The End?

remy3424

Well-known member
The last 2 winters we have not had anything near that snow. It won't seem to rain here, so I am guessing no snow either. I am OK with winter droughts. That much snow makes life hard on the birds. Guessing unless you get some above average temps for a week, most will let those birds be for this season. That sucks and all that this early...that snow could still be here in March.
 

gimruis

Well-known member
I hunt in central MN and generally the second half of December has some measurable snow on the ground. Some years its quite deep, like knee to waist deep where its drifted up. It really saps my energy quick, and the dog too. I'm always shocked to see people posting photos of roosters in December with no snow on the ground.

We got about 1.5 inches of snow here today, and maybe another inch tomorrow. I can deal with it and the birds can too. Hoping that things work out in ND for you guys. Obviously everyone needs moisture in snow or rain form so its not entirely bad.
 

NDPheasant

Well-known member
Has anyone hunted in snowshoes? My wife and I just ordered them for something to do when pheasant season is over.
 

remy3424

Well-known member
I bought a pair a snowshoes and had them for almost 10 years before I used/needed them. A few winters ago, we had a bunch of late snow and extreme cold temps. We had placed a 55 barrel full of shelled corn in a hedgerow by our crp switchgrass, as our food plots were a disaster that year. I bundled-up and walked out to it (short of a half mile) 4 or 5 times and would put out a few 5 gallon buckets of it each time until we had some snow melt. If the conditions are such snowshoes are needed, I will not be stirring-up the birds. Had a trail cam out and after about 3 weeks I finally got all the kinks out (replaced cameras, batteries, memory cards) and got some awesome pics that I posted here. We did have a huge carry-over of birds that winter, I hope that corn I put out was part of that. I hope I never need those snowshoes again. The barrel is there full of corn today...our food plots of grain sorghum did pretty decent this year, so it will have to get really tough to need to feed them again....but I would.
 

Kismet

UPH Guru
Has anyone hunted in snowshoes? My wife and I just ordered them for something to do when pheasant season is over.
I don't have a lot of experience, but that such as I have prompts me to say--practice before you commit to a long snowshoe walk. Your calves and thighs and lungs will be exerting more energy and drawing more oxygen than you can imagine.

Your body starts to explain the meaning of "old body" real quick.

That said, you can get places with them where you wouldn't try otherwise.

Be safe.

(Oh, and take an aspirin before you go, it will start helping as you tear muscle on the trek.)
 
Snowshoeing is fun for short periods. I have even hunted ptarmigan with them. I would never use them where there is a lot of brush or weeds of any kind sticking up or just buried out of sight can you say faceplant.
 

1stAllin

New member
Has anyone hunted in snowshoes? My wife and I just ordered them for something to do when pheasant season is over.
Yes. Hok skis too, which are very short, wide X-country skis. Like others have said, snowshoes aren't bad to hunt from if you are in open country (think prairie) but it gets significantly less fun in brush or cattails.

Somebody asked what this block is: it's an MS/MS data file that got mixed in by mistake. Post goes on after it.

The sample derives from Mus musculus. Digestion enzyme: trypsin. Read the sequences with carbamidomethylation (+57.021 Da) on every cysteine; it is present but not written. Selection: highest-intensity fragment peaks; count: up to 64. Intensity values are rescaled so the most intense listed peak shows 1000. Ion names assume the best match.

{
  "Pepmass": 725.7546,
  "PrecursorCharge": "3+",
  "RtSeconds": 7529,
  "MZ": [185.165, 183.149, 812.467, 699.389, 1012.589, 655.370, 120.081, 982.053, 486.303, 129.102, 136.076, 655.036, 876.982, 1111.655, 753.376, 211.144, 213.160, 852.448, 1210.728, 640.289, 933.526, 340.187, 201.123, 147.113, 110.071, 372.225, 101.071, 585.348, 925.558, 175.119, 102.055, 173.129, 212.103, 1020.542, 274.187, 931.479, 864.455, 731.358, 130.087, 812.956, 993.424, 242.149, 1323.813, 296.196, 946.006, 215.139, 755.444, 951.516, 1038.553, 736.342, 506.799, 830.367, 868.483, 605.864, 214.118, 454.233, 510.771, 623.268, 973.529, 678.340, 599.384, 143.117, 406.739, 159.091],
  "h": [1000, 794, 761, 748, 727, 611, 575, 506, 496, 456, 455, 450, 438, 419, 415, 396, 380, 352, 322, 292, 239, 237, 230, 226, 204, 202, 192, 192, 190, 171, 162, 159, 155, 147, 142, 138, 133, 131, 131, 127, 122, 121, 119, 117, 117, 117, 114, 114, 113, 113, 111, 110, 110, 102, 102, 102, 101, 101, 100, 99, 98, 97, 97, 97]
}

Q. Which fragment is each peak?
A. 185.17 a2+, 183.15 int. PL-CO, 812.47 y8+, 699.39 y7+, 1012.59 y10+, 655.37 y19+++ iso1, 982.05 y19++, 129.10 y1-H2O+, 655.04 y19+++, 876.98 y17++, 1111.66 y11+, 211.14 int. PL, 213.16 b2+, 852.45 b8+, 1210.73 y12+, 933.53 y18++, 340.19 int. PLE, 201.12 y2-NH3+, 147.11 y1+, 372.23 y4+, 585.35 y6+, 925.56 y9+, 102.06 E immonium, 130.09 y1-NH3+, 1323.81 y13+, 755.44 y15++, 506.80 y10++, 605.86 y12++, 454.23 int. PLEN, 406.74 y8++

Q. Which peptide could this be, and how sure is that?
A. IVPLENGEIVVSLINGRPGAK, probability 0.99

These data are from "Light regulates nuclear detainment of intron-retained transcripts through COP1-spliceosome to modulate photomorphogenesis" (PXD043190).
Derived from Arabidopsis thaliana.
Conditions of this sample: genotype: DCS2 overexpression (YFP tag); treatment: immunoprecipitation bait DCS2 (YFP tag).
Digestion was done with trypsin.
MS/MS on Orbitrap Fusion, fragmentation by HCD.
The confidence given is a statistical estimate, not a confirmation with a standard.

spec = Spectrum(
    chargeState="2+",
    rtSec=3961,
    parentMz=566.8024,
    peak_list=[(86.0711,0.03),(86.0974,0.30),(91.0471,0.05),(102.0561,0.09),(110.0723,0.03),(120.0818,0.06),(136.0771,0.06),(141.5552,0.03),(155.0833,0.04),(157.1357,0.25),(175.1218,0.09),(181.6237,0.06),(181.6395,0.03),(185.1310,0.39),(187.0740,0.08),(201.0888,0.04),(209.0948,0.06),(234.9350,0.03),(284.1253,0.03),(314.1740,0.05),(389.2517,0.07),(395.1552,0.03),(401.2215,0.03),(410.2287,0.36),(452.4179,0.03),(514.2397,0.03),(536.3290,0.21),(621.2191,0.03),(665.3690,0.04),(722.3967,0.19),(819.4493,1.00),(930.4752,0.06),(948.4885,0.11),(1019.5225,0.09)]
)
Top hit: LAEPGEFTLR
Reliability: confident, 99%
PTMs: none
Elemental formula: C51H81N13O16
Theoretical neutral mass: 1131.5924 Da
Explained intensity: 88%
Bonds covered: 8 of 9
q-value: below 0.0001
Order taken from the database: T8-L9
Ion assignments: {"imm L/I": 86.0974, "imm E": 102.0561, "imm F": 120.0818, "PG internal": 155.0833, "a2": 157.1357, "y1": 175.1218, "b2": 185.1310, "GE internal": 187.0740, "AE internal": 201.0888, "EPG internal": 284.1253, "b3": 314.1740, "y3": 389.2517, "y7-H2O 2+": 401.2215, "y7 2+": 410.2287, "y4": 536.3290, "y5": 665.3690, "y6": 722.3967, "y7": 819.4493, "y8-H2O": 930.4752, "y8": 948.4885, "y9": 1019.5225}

JLP

Member
I'm on the east side of the state. We mostly got rain which turned to ice. Was out on Sunday and the slough and fields were all ice covered. Not good! Didn't see any tracks at two of my usual spots and that's concerning because I usually see plenty of birds. With temps predicted to be below zero this weekend, this season could be a bust.
 

Dion B

New member
Going to it a chance , south of the interstate near Hebron, guessing it’s going to be tough, Friday, Saturday, any takers ? Have a party of 3 currently,
 

BRITTMAN

Well-known member
It will be a bit chilly. Keep an eye on your dogs if they are kenneled in open air pickup truck beds.

You should see a lot of pheasants holing up along farmyard shelterbelts. If you have access to private land you will be fine.
 

Jerryv

Member
Has anyone hunted in snowshoes? My wife and I just ordered them for something to do when pheasant season is over.

I have done it a few times for late season hunts in SW ND after major snowstorms. Most places they aren't needed, but to get up and over the drifts, they can really help. Crossing fences with them on can be problematic.

Jerry
 
Took a drive around yesterday. Didn’t see any cover that wasn’t completely blown full of snow. Even some of the county roads are still drifted in. Been awhile since the season essentially ended this early.
 

Kismet

UPH Guru

What is Hok Skiing?​


Hok skiing is similar to snowshoeing, but it is easier and takes less energy as the hok skis (also known as ski-shoes) are designed for sliding, so you do not need to pick your feet up. It basically involves hybrid skis instead of traditional skis that were invented by Asian hunters long ago as a means to enjoying winter more conveniently.


Hok is a word popularly spoken by the natives of Tuva, which means skis. Tuvans use special skis, known as Hok Skis or ski-shoes, in the Altai Mountains region for skiing. Therefore, the practice of skiing is originally called hok skiing, and more recently ski-shoeing.
 
Birds are doing okay where I am at. The winds blew the fields bare so they can get at food. For hunting not so great, the sloughs are pretty full and the grass is completely flattened. The birds are really clumped up in farmer’s yards doing just fine thank you. Me who I will admit am short find , cRawlings through crotch deep snowdrifts a bit of a challenge. Looks like I will have shells leftover for next year.
 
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